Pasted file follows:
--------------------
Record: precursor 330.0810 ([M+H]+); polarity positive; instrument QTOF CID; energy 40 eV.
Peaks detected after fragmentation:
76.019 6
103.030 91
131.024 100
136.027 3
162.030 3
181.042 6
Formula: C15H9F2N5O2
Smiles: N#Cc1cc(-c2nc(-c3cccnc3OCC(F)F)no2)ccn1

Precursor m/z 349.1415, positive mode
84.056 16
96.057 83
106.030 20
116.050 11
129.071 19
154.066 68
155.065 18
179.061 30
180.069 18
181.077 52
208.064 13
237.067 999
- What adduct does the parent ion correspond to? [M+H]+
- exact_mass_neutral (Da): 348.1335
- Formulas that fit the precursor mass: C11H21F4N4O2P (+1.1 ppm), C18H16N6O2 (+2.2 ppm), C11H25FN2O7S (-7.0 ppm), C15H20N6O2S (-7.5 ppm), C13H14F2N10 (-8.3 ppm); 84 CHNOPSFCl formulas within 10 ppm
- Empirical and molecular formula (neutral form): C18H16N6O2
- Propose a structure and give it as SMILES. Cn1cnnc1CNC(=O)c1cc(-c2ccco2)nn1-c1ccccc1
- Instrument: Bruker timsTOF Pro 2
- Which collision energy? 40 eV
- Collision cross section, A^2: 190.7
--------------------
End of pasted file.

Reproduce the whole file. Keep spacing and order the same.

Record: precursor 330.0810 ([M+H]+); polarity positive; instrument QTOF CID; energy 40 eV.
Peaks detected after fragmentation:
76.019 6
103.030 91
131.024 100
136.027 3
162.030 3
181.042 6
Formula: C15H9F2N5O2
Smiles: N#Cc1cc(-c2nc(-c3cccnc3OCC(F)F)no2)ccn1

Precursor m/z 349.1415, positive mode
84.056 16
96.057 83
106.030 20
116.050 11
129.071 19
154.066 68
155.065 18
179.061 30
180.069 18
181.077 52
208.064 13
237.067 999
- What adduct does the parent ion correspond to? [M+H]+
- exact_mass_neutral (Da): 348.1335
- Formulas that fit the precursor mass: C11H21F4N4O2P (+1.1 ppm), C18H16N6O2 (+2.2 ppm), C11H25FN2O7S (-7.0 ppm), C15H20N6O2S (-7.5 ppm), C13H14F2N10 (-8.3 ppm); 84 CHNOPSFCl formulas within 10 ppm
- Empirical and molecular formula (neutral form): C18H16N6O2
- Propose a structure and give it as SMILES. Cn1cnnc1CNC(=O)c1cc(-c2ccco2)nn1-c1ccccc1
- Instrument: Bruker timsTOF Pro 2
- Which collision energy? 40 eV
- Collision cross section, A^2: 190.7